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Goal Setting Using the SMART Principle - How to Make it Work
To Get There You Need a Goal
Goals are Dreams Written Down
I don’t know who came up with the SMART acronym for goal setting, but he or she was brilliant. It forms a basis for any step toward setting goals and should be adhered to. Here is what the SMART principle holds. A goal should be the following:
Specific: Define your goal in exact language. This is where you turn a dream into a goal, as will be discussed shortly. This is the mental space that you begin to populate with the tangible stuff. “I will open a new branch within 10 miles” beats “I will expand.”
Measurable: Set forth your goals and their intermediate benchmarks in a way that can be actually measured, both at the end and at every step of the way. The measurement could be dollars, mailing pieces sent, appointments, sales closed, or new clients signed up. Most organizations involved in direct sales have statistics breaking down each part of the sales process. For example, the statistics may show that for every 50 calls you make, you will get three appointments. For every three appointments, the statistics show that you will close one sale. The average commission on a closed sale is $1,200. Therefore, every call is worth $24 ($1,200 divided by 50)—just for making the call. Want $24? Pick up the phone.
Achievable: Is it possible to reach your goal within the set period, given the resources that you will need? Don’t hope that something will show up; make sure you have the resources, or at least access to the resources to make the goal achievable. “I will renovate 100 new kitchens within six months.” Well, that’s very exciting, but you’d better have a contact list filled with subcontractors who have nothing else to do in the next half year. An unachievable goal will only lead to frustration; that will turn you off on the whole goal-setting process.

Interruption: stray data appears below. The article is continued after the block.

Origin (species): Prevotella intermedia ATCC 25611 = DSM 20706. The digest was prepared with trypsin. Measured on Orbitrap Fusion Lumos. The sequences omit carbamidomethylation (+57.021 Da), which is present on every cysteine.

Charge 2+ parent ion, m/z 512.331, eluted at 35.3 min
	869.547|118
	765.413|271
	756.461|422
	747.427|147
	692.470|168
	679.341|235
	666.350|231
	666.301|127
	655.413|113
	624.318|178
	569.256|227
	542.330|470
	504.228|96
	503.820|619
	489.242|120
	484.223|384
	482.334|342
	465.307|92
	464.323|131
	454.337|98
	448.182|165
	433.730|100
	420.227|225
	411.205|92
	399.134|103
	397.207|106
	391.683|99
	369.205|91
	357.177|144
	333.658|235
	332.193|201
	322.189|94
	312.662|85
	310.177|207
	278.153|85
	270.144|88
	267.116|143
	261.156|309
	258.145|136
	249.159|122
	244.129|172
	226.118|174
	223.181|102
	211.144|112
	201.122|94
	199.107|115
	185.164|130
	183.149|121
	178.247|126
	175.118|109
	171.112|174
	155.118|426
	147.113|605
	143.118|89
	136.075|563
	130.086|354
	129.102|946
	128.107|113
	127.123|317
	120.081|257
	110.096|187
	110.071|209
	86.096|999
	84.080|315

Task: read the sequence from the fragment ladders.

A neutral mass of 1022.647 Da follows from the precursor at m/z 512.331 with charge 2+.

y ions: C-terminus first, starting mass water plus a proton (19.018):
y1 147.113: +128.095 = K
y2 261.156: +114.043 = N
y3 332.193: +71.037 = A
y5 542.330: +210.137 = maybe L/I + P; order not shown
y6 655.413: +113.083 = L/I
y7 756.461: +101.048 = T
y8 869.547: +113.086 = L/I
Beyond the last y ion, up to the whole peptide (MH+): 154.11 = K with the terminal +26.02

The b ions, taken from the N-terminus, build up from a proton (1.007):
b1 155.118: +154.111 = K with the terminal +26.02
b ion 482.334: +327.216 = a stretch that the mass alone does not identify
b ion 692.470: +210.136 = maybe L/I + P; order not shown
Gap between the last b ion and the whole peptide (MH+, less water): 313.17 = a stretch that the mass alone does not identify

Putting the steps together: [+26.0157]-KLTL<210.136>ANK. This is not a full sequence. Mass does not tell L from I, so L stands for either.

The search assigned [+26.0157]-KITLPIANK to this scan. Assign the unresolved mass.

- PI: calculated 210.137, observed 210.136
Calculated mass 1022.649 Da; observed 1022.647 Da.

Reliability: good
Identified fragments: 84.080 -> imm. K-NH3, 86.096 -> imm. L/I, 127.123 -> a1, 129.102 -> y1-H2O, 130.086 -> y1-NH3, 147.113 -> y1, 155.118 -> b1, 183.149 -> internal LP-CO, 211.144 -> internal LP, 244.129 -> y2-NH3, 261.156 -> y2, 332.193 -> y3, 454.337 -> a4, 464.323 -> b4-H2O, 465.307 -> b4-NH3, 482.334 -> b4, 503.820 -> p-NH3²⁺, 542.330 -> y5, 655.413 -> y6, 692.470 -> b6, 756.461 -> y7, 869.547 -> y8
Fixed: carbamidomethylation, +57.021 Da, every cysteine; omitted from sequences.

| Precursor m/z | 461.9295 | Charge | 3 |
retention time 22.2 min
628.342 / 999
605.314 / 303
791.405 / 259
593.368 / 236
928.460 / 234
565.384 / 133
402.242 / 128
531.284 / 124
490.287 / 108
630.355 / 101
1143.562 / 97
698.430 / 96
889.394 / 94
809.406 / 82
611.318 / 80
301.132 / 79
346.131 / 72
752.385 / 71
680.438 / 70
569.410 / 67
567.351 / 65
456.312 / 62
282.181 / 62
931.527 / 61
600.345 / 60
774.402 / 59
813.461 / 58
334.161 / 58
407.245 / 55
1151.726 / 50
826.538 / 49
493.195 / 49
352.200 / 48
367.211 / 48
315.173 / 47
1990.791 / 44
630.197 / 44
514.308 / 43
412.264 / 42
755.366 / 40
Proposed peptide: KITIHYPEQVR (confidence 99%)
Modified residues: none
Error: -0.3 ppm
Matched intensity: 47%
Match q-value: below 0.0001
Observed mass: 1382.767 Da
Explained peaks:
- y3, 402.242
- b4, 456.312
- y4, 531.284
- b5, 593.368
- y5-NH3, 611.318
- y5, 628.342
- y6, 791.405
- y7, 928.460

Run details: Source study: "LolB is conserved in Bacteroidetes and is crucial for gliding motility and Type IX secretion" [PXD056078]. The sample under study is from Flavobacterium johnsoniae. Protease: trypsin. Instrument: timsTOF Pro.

Realistic: Is your goal based on reality, or is it a fantasy? An unrealistic goal is unlikely to be met and can only lead to your disappointment. If it’s realistic, you can form a mental picture of your goal. Once you have that mental picture, a picture you can really be a part of, your goal will have a real life. A week after opening your doors, I don’t suggest that your goal setting include “I will be bigger than Microsoft within a year.”
Timed: It is crucial to place a time limit for achieving a goal; otherwise, it remains a dream. Timed goals lend themselves to charts, especially bar charts. Think of hospital fundraising campaigns, which are often accompanied by a big bar chart right by the entrance. Every week or month, or whatever period is appropriate, you can gauge the progress. This is one of the fun parts of business. I love working with Excel. I mastered it enough to know how to do all kinds of charts based on the underlying numbers. Many people think of a spreadsheet as a tool for showing them what has happened. Open your mind to it as a tool for charting the future—for goal setting. If you don’t know how to use Excel, you should consider taking a course. It will be worth your time and money.